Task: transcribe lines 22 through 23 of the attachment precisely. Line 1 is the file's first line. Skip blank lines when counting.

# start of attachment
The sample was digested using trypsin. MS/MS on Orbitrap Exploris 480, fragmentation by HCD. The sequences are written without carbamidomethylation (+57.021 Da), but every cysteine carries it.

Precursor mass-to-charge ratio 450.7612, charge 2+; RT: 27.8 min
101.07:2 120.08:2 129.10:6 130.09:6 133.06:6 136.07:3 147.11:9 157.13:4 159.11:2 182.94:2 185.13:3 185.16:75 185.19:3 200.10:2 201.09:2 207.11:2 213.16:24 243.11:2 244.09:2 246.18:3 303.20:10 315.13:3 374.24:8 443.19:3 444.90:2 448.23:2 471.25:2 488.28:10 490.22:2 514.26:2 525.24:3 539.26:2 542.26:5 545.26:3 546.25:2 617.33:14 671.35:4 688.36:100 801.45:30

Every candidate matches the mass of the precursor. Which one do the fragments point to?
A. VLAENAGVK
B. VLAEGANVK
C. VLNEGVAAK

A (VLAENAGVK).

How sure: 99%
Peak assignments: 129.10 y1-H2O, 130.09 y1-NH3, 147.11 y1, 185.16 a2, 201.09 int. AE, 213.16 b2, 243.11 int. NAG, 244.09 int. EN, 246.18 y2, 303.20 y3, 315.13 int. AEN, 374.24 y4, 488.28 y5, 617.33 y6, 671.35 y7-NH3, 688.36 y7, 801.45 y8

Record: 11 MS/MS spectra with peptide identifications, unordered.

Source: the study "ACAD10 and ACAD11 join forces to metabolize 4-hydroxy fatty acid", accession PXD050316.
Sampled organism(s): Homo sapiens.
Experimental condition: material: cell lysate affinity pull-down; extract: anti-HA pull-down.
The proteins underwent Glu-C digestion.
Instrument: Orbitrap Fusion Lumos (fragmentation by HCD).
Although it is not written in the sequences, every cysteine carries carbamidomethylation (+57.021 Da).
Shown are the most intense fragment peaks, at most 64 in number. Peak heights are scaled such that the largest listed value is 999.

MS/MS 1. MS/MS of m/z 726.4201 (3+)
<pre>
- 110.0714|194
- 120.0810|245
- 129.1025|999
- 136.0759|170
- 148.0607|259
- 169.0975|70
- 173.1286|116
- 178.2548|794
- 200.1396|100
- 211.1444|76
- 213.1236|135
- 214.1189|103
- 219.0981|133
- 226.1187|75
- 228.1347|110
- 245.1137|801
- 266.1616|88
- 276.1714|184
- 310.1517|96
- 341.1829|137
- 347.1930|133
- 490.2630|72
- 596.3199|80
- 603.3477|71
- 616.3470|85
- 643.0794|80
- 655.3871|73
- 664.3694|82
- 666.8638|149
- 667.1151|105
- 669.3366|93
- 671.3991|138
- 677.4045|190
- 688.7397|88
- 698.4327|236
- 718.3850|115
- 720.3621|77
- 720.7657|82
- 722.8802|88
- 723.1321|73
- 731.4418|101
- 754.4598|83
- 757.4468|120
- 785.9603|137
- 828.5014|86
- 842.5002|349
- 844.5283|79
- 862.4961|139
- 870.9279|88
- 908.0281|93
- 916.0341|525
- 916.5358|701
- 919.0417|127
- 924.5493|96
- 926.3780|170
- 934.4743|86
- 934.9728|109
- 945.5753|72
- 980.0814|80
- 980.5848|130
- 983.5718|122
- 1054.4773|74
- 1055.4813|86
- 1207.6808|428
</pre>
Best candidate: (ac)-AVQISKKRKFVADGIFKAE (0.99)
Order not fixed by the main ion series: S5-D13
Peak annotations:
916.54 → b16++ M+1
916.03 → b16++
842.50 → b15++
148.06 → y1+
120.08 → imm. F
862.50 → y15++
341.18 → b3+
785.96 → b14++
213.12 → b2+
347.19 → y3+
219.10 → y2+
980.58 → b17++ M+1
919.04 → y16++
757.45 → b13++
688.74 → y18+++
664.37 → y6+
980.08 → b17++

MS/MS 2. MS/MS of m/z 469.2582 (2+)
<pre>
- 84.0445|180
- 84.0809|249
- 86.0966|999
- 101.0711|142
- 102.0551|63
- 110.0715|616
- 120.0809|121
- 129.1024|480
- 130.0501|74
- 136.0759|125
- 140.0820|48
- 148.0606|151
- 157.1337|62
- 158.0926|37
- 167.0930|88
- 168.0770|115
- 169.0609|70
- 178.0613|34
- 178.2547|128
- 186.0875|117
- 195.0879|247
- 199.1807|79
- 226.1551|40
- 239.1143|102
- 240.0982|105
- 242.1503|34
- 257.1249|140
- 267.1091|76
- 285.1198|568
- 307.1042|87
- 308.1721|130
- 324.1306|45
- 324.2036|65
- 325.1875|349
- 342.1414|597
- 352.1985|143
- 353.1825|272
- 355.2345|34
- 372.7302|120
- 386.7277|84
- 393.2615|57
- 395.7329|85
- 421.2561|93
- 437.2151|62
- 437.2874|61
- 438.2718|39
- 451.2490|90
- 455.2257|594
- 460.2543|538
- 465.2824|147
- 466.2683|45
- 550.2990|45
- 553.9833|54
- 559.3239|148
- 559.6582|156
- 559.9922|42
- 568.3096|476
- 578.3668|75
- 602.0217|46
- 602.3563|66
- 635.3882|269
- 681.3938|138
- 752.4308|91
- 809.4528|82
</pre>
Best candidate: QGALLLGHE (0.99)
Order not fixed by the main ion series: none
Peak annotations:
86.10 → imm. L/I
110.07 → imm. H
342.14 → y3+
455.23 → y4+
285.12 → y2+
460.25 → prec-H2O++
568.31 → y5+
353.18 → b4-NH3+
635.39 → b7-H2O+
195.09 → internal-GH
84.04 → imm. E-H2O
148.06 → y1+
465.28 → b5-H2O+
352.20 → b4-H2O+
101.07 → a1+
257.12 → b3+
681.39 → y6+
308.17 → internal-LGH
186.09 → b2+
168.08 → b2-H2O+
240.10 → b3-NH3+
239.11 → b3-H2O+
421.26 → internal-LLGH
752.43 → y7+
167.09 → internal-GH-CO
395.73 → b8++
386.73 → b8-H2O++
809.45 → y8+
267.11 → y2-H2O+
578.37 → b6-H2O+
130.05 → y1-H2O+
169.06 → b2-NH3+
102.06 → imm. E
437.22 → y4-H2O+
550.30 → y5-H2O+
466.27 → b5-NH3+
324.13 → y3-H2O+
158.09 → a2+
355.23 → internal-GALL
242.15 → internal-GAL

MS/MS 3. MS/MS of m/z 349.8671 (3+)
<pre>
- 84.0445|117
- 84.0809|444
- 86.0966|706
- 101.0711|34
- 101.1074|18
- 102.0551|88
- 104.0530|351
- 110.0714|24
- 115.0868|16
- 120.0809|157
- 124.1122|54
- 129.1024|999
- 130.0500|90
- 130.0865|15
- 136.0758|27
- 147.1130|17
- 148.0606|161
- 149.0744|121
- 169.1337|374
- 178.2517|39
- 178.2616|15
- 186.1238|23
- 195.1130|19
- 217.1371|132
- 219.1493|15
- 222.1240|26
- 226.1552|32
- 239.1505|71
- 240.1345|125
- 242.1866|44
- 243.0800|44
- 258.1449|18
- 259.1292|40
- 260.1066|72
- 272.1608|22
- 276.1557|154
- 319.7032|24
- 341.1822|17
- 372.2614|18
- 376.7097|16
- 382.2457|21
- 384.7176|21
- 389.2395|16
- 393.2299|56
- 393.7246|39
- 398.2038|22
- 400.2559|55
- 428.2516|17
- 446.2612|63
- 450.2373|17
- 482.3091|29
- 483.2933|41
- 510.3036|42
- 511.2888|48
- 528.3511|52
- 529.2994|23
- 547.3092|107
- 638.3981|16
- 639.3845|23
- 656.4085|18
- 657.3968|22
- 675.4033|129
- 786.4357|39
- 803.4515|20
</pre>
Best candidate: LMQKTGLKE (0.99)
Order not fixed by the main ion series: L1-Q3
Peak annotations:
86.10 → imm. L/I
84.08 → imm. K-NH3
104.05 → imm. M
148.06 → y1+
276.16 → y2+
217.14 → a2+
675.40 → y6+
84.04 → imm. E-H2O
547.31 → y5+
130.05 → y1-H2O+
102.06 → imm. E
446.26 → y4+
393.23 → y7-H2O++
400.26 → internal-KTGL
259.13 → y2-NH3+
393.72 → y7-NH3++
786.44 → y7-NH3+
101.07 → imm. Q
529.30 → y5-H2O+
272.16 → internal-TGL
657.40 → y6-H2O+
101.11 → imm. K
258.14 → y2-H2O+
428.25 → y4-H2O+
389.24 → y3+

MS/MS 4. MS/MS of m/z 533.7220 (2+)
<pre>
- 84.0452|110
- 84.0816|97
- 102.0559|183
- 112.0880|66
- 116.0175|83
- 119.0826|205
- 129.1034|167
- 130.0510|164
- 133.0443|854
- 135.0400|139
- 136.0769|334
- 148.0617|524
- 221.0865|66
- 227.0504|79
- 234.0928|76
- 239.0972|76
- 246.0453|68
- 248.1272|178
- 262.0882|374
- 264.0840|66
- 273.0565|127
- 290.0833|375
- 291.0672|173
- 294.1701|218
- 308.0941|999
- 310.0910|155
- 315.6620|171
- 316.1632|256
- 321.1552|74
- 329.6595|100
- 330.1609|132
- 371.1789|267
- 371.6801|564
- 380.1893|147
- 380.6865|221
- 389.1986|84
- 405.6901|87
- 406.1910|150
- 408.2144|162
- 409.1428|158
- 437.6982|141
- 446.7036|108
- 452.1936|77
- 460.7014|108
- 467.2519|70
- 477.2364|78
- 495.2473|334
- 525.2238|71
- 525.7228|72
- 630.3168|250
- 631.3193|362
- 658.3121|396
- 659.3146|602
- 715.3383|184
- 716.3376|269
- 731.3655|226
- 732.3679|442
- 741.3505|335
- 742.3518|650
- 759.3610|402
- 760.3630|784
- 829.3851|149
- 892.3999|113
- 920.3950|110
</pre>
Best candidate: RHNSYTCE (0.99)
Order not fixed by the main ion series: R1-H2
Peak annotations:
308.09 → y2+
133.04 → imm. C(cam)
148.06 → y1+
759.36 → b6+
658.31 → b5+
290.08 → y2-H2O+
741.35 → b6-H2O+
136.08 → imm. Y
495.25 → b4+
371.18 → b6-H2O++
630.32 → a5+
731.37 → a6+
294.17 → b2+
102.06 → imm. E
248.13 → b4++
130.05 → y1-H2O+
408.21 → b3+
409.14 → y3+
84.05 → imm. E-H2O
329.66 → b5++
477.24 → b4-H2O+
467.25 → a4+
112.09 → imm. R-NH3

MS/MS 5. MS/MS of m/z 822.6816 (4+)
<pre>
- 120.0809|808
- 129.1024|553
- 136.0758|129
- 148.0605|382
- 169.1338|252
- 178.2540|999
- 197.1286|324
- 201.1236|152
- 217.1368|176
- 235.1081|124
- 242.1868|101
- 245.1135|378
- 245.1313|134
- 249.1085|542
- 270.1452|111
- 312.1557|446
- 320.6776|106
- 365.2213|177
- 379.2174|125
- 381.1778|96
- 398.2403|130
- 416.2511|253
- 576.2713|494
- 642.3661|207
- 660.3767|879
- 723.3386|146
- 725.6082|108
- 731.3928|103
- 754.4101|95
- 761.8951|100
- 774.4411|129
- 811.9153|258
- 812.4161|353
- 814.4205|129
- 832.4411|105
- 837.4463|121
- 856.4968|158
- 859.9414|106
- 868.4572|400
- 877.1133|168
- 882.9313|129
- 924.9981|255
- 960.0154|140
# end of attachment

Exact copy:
- 120.0810|245
- 129.1025|999